Within the vast collection we have here at the museum, we’re often discovering little gems that give us a fascinating and unexpected insight into the past. These might not be the most spectacular, impressive or valuable objects but they can lead us to discover some interesting stories about the less well known aspects of social history. That is certainly the case with a 117 year old picture postcard that we discovered in the museum’s archives last year.
The card, posted on Saturday, 27 August 1904, shows a colourised image of a steam fire engine, complete with quick hitch horse harness, in the engine house of the West Bar Police and Fire Station – now the home of the museum. It was sent to Miss N. Sellars, on Weston Road in Sheffield, from Harry; a quick note to say he would be away from home on Monday, no doubt hoping to save his friend a wasted journey.
This simple missive sent me on a quest to find out more about Harry and whether he had any connection to West Bar when it was a working police and fire station. What I discovered was not only a perfect Valentine’s Day tale but a little piece of social history straight out of Edwardian England.
Harry’s postcard was sent at the height of what is now known as the ‘golden age’ of postcards. While today we might think of postcards as a holiday tradition, or as something to buy and keep as a souvenir of a trip, back in the Edwardian era they were a ubiquitous part of everyday life. They could even be thought of as the social media of their day!
Postcards first became popular across Europe in the 1860s; until relatively recently it was thought that the oldest postcards dated from this time. That was until 2012 when a card sent by Theodore Hook (to himself!), stamped with a Penny Black, sold at auction for more than £31,000 and entered the Guinness Book of Records as the oldest, and most expensive, postcard ever.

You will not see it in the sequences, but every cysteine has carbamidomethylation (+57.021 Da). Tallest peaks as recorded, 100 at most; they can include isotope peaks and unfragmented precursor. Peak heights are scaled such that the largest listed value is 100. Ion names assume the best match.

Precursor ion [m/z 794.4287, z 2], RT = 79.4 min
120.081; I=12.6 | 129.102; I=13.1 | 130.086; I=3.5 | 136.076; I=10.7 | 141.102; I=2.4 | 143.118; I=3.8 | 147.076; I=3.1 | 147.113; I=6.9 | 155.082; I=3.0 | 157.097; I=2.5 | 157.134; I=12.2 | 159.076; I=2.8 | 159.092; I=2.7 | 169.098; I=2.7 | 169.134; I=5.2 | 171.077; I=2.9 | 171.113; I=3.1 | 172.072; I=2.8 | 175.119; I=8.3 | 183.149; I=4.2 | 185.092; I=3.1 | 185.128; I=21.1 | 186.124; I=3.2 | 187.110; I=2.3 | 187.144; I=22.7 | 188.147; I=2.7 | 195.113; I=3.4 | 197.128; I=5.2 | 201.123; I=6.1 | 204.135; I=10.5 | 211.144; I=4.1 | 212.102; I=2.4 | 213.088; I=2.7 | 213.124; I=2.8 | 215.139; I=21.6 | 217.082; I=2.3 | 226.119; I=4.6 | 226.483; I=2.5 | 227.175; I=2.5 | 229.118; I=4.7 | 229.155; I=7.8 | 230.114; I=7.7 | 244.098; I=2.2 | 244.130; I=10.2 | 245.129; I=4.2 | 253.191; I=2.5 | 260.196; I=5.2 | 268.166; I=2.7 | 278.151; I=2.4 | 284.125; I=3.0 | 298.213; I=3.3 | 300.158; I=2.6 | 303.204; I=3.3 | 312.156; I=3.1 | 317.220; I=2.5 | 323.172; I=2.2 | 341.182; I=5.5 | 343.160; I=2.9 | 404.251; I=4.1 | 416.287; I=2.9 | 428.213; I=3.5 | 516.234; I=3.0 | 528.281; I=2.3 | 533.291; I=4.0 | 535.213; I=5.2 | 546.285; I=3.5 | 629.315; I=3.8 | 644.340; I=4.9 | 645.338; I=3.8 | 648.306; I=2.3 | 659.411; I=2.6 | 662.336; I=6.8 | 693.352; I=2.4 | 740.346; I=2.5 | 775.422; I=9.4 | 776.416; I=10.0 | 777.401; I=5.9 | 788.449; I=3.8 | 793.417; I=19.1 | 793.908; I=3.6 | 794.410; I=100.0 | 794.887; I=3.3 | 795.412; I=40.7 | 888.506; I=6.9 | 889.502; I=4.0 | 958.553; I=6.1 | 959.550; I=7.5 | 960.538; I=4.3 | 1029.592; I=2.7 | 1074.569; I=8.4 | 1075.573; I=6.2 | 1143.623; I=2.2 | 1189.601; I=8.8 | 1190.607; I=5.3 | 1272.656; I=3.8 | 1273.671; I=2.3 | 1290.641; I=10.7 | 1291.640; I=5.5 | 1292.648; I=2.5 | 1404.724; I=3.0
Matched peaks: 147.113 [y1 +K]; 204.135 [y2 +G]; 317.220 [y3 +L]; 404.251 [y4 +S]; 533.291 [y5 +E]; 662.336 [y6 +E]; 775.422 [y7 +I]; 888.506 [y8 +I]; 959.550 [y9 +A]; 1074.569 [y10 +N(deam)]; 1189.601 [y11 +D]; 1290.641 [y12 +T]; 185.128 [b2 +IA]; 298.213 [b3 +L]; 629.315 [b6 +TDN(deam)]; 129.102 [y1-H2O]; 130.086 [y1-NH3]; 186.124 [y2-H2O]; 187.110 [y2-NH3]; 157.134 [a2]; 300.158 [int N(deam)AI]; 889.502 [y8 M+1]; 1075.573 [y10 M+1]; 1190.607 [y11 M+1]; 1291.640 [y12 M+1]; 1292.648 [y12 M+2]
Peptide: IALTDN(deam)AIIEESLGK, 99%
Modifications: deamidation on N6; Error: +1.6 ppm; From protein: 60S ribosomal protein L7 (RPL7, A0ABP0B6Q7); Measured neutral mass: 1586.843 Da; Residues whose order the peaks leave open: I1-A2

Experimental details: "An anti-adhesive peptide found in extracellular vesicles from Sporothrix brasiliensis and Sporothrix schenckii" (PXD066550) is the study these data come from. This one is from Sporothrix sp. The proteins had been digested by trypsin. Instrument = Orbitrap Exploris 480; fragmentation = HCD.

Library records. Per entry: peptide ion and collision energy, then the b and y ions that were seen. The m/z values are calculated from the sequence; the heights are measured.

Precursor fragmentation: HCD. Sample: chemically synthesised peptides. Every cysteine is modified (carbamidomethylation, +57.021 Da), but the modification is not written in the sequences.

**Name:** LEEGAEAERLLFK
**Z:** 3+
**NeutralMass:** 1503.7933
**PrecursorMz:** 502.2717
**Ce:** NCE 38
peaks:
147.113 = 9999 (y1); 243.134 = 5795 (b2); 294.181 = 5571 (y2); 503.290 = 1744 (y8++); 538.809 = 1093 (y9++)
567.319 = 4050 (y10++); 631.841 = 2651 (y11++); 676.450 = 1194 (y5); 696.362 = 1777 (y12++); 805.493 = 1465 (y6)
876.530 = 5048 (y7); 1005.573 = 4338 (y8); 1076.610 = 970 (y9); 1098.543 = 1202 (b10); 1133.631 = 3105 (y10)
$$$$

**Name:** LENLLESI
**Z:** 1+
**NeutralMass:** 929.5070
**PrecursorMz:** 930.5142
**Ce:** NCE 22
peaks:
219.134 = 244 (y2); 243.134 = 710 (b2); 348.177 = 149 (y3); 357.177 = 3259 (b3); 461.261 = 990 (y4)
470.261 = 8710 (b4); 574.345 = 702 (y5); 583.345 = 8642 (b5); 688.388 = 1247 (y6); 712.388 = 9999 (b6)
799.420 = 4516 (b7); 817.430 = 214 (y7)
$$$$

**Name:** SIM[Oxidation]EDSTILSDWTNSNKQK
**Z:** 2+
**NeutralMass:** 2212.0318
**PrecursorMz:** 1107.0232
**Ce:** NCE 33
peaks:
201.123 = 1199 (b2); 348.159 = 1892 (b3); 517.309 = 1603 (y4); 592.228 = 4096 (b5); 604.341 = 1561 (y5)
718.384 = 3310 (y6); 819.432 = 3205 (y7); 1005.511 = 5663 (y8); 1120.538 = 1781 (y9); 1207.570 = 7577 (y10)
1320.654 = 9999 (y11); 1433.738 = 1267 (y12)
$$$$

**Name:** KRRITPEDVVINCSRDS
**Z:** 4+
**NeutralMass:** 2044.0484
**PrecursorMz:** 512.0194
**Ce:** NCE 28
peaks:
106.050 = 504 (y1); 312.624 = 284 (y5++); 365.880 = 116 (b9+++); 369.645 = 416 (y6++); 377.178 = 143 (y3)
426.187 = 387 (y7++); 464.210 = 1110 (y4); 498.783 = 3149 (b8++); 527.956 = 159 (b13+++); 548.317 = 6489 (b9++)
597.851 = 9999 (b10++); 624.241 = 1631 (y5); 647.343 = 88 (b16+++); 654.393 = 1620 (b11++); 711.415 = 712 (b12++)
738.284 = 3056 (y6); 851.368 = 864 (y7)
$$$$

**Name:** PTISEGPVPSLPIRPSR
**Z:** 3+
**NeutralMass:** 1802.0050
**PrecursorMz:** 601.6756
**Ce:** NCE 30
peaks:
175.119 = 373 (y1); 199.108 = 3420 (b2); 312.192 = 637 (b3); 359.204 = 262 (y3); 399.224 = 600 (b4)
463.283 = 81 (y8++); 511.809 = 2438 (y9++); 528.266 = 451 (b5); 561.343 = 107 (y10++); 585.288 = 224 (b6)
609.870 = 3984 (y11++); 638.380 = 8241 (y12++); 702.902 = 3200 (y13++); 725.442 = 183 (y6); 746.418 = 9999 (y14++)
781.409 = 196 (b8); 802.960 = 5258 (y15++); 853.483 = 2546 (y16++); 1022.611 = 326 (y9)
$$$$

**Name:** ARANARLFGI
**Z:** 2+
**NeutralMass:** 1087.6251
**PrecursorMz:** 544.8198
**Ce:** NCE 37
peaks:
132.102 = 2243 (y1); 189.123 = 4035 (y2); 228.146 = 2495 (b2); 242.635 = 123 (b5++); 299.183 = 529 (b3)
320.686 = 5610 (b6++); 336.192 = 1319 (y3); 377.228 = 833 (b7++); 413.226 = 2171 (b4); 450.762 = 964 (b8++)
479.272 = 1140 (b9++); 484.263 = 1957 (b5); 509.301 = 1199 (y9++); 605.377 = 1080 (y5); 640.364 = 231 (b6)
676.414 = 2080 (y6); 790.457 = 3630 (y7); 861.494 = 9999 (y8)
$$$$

The first true, mass-produced postcards appeared in the UK in 1870 as plain, pre-paid cards which could only be issued by the Post Office. In 1894 permission was granted for other companies to publish picture postcards but one side had to be left entirely free for the address leaving very little room for messages, although people often improvised by squeezing what writing they could in around the image.
In 1902, the UK became the first country in the world to introduce the ‘divided back’ postcard; the format that we are still familiar with today. This allowed the address and message to be written on the same side, with the reverse left entirely for a picture or photograph.
There was some concern about this new format. Some people thought it was ‘unseemly’ to write private messages in plain sight and others were worried that it was too easy for a postman or delivery boy to see people’s news when they looked at the address. Enterprising correspondents got around this by writing sideways, upside down or even in code!
The innovation of the ‘divided back’ coincided with a number of other factors that helped drive a surge in the popularity of postcards. Developments in printing technology meant that picture postcards were cheap and easy to buy and, thanks to the standard ha’penny postage, they were cheap to send too. Photography was becoming more widely available to the masses and literacy rates were increasing rapidly. Added to the efficiency of the Edwardian postal service - which could deliver as often as six or seven times a day in major cities - messages could often be sent and received within a matter of hours.